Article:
The boots sold at auction for a great price — more than I paid for them originally. A couple people noticed that and sent me a message asking if I would replace them with a new pair, especially since the prices for Wesco boots are going up on April 1.

My reply?

No, I will not replace them with another pair of Wesco boots. While Wesco boots are top-of-the-line and are solid as a tank, I have plenty of other motorcycle boots that I like to wear. I have arrived at the point in my life where I choose boots for practical reasons and for comfort. I hate to say it, but Wesco boots are so heavy that my feet feel tired when I wear them. I do not attend leather fetish events where the boots would make a commanding appearance. I wear boots for practical reasons — for safety when I ride my Harley.

Since I have other Wesco boots that still fit fine, as well as a stable of other good-quality motorcycle boots, I really do not “need” another pair of tall Wesco harness boots. I can do without replacing them, and keeping the funds in savings.

Generally, I am rather fiscally frugal, and the appeal to save money is greater to me than the appeal to pay a princely sum for another pair of boots that I do not need.

This is a difficult decision to make for someone like me, but at my age, it is time that I realize that priorities are changing. Collecting more boots that I will not wear but once in a while is not that good of an idea. Time to focus on the future. Save money, continue to build my reserve fund, retirement investments, and so forth.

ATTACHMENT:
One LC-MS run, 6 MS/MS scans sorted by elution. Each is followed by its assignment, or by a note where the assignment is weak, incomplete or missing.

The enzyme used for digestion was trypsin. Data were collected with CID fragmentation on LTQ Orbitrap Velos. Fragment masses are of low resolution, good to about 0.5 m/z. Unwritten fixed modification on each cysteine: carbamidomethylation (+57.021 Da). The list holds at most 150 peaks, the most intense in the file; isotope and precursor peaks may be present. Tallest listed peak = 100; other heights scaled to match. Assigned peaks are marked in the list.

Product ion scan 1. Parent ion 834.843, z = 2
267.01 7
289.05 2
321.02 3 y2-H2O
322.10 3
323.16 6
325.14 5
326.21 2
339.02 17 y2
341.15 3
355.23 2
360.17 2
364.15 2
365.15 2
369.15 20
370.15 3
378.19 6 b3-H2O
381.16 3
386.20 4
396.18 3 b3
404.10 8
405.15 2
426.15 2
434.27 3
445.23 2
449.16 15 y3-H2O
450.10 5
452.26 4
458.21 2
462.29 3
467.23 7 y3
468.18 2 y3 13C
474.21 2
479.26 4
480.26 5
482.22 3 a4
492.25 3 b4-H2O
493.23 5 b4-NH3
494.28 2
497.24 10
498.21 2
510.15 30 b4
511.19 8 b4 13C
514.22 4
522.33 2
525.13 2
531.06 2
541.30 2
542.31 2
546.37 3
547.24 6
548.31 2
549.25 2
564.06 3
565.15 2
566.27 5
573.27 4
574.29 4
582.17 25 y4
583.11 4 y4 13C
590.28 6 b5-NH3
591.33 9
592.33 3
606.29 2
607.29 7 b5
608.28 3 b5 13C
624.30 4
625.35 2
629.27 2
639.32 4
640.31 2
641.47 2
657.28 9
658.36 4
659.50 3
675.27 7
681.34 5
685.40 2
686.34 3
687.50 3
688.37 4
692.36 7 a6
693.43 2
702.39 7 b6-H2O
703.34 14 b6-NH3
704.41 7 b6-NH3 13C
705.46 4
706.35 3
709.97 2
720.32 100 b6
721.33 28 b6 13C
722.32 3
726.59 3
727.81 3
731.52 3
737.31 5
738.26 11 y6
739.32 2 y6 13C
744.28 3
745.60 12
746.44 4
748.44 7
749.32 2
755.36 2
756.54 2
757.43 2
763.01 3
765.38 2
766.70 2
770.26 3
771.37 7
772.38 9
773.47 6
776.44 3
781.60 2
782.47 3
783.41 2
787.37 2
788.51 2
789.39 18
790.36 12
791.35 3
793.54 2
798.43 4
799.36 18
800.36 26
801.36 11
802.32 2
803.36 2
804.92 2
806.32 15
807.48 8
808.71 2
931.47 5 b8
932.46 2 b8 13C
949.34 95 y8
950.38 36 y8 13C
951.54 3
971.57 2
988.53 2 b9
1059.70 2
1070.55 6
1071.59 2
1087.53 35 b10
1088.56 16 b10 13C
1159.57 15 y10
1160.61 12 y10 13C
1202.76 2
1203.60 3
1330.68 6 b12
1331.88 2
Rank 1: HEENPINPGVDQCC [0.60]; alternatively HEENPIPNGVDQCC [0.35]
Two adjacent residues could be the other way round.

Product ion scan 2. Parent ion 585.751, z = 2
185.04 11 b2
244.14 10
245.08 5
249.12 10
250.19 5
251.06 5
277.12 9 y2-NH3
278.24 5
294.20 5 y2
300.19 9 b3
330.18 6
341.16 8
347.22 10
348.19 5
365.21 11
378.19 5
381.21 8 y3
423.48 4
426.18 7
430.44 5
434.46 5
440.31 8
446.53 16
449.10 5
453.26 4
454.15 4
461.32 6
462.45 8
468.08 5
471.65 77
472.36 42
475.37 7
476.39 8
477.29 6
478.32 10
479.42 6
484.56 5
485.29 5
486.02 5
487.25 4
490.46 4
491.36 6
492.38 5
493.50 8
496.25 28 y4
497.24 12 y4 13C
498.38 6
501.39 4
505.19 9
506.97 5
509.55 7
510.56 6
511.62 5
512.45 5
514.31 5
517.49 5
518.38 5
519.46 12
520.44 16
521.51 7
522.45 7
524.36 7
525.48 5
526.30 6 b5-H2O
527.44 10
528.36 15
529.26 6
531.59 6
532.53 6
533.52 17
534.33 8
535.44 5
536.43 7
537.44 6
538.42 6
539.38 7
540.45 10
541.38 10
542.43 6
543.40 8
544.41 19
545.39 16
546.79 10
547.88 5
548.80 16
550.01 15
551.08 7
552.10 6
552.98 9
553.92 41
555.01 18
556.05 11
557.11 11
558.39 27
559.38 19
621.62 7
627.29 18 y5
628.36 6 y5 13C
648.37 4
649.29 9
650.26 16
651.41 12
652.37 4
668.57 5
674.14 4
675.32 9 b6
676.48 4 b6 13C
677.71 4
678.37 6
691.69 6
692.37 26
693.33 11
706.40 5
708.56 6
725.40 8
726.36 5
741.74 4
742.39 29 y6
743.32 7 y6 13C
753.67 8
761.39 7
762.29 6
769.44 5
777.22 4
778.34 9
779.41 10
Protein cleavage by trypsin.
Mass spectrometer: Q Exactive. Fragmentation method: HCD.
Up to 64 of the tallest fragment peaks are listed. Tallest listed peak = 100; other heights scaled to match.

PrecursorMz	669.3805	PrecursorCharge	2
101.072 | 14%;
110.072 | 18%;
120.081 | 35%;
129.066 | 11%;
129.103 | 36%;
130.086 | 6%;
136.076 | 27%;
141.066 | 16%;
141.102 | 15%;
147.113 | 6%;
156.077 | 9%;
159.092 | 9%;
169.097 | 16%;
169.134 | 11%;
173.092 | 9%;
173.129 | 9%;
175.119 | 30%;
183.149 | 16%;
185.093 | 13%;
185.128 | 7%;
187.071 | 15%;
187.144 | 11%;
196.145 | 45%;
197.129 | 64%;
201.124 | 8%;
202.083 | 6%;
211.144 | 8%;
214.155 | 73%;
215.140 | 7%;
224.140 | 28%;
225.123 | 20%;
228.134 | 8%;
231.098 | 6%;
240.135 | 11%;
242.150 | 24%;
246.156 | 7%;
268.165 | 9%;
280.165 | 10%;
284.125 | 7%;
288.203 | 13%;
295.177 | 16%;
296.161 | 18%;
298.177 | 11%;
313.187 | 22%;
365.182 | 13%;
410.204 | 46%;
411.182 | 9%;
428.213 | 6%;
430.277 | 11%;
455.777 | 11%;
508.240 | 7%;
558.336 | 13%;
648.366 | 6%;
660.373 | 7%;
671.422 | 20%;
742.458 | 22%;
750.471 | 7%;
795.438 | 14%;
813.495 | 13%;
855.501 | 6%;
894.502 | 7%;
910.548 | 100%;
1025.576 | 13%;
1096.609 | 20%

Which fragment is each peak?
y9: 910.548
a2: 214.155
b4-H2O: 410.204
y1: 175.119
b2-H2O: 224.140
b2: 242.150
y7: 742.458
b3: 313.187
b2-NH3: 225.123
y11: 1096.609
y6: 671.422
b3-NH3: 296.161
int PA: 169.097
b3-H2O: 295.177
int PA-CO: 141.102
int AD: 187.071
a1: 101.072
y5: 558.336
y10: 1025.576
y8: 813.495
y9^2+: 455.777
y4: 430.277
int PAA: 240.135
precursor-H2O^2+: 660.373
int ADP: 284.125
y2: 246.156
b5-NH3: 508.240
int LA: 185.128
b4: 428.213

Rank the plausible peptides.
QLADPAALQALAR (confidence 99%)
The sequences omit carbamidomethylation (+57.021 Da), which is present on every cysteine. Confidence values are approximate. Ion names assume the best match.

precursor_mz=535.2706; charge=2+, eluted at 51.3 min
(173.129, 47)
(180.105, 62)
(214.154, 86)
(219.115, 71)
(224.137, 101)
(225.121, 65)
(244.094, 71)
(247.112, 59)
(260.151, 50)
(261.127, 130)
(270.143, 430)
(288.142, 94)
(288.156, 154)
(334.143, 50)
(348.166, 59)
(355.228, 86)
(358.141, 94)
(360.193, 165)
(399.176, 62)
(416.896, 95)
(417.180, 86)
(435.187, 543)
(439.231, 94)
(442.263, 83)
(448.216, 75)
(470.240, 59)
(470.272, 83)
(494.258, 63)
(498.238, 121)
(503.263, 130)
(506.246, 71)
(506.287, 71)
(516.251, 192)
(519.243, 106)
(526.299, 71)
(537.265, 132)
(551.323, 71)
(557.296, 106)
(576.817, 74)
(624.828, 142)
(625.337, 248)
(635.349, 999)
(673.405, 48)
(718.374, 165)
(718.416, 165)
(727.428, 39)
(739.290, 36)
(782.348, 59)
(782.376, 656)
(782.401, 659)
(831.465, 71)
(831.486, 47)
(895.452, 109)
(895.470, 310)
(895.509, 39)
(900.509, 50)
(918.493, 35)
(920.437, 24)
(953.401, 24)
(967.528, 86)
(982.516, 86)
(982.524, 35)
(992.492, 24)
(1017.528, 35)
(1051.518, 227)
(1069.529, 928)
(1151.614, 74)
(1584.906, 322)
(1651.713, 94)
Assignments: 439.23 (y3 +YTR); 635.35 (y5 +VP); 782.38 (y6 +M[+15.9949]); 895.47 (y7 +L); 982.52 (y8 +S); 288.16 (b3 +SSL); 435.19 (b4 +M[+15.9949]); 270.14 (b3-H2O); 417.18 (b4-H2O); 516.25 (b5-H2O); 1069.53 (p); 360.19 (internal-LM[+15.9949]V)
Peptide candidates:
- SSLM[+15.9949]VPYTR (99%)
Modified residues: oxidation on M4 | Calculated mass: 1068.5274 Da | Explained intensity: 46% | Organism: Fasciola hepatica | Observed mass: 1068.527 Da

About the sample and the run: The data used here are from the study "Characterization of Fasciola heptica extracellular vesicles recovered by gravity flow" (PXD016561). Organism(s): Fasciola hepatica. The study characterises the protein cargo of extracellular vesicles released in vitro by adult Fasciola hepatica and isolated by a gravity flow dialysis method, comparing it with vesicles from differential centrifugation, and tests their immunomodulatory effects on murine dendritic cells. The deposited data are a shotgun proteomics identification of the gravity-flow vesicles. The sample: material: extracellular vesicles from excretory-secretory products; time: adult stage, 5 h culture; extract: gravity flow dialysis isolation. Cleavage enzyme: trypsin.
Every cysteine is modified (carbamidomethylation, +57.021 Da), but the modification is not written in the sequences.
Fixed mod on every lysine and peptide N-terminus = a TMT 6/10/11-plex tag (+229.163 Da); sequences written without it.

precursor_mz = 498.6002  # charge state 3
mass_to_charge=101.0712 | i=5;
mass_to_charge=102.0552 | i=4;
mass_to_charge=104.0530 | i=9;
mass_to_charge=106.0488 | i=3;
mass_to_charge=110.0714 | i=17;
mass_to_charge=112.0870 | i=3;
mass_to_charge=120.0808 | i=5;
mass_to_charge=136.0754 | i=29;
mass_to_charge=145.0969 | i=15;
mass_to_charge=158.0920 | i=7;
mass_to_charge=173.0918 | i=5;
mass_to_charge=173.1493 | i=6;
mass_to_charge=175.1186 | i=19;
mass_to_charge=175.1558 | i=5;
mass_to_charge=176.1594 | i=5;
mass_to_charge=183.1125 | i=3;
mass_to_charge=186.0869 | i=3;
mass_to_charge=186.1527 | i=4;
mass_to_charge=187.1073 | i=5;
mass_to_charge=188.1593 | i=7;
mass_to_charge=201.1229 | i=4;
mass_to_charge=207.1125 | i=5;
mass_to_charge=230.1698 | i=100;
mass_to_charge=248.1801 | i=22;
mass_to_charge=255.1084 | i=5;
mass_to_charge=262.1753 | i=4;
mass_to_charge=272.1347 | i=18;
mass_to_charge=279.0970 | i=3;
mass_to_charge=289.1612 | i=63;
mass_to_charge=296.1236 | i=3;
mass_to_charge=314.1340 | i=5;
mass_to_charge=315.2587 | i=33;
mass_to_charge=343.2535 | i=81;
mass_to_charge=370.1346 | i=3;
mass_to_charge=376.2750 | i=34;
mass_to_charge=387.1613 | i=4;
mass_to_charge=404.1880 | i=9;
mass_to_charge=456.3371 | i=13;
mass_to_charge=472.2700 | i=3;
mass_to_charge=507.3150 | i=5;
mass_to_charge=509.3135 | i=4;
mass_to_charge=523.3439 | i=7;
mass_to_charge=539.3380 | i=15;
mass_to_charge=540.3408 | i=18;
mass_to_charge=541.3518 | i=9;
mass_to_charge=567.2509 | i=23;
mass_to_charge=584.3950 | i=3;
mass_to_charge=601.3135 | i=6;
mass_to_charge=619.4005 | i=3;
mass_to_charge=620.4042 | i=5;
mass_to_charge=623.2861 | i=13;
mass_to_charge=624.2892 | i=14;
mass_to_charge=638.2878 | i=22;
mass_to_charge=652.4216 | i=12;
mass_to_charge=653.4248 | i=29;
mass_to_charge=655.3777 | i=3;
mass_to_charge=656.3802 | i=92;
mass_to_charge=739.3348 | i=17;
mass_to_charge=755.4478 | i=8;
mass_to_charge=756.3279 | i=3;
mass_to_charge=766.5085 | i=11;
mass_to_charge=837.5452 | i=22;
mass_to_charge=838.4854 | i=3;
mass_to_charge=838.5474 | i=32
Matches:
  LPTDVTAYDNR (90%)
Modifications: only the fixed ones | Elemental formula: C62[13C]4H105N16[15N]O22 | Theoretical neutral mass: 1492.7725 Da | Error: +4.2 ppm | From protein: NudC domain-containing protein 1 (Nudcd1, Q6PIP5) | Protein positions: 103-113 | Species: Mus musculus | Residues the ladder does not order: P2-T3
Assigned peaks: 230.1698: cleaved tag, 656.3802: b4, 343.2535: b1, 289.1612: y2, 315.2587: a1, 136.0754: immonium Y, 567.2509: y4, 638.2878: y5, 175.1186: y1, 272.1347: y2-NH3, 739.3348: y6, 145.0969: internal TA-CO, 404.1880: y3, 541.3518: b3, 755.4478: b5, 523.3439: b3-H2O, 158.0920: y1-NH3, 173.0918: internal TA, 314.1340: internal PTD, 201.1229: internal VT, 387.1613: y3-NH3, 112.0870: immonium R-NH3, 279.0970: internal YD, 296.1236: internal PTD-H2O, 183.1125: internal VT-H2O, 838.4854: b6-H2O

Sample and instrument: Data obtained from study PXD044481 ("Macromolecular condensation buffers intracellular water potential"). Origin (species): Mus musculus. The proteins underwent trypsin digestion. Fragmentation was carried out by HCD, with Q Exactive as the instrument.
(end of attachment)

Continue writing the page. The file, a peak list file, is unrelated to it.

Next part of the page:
My partner is in full agreement.

Does this mean that I have stopped acquiring boots and never will buy another pair? Not likely. But my priorities for buying boots that are built like a tank, are heavy and expensive, have changed.

Life is short: be willing to reassess priorities.

Justin Brands is Like General Motors? What?

Someone sent me an email recently that said:

First, let me say I love your reviews and videos on the various boots. Keep up the good work! I wanted to get your opinion on Chippewa’s harness boots.

I was in a store today and almost bought a pair, but couldn’t decide between the black or the bison.

The quality seemed to be good, but I notice on the box that they are now a division of Justin boots. Do you think they are still a good choice, or would Wesco be better in the long run?

I understand his concern. Within the last decade, we have seen some major boot brands leave the United States and source bootmaking by whatever methods and companies can do it cheaper, while simultaneously increasing the profit margin for the label owner.

Here is what I said in my reply…

Thank you for the compliments on my website and videos. I appreciate your taking the time to write to me and share that, as well as ask a question.

Chippewa boots have been owned by a consolidated company called Justin Brands since 1984. Justin Brands also owns the companies that make boots with the labels of Tony Lama, Justin, Justin Original Work Boots, and Nocona.

Think of Justin Brands as the General Motors of the boot industry. One company with different brands under one umbrella. (What gets confusing is that Justin Brands is one company under a larger umbrella of Berkshire Hathaway, a huge conglomerate that owns many companies that make everything from candy to bricks, or offers products like insurance or newspapers.)

When we have to worry is when a bootmaker begins sourcing production in China, India, or Pakistan. That’s when lower quality materials and workmanship occur. We saw this happen, for example, with Frye boots. Once made in the U.S. with quality materials and standards, these boots are now made by whatever Chinese company gives the owner of the label (Li & Fung) the lowest bid, or best return on their investment.

So far, Justin Brands has kept production in the United States for most of their boots, and outsource only a few of the cowboy boots (Nocona, Tony Lama, Justin) to just over the border in Northern Mexico — which is okay, because boots made in Mexico are well-made of good materials.

You see a lot of Chippewa boots in my collection, and let me tell you, I’m rather finicky about quality. My Chippewa boots have held up well under rather stressful conditions of every-day wear and riding my Harley.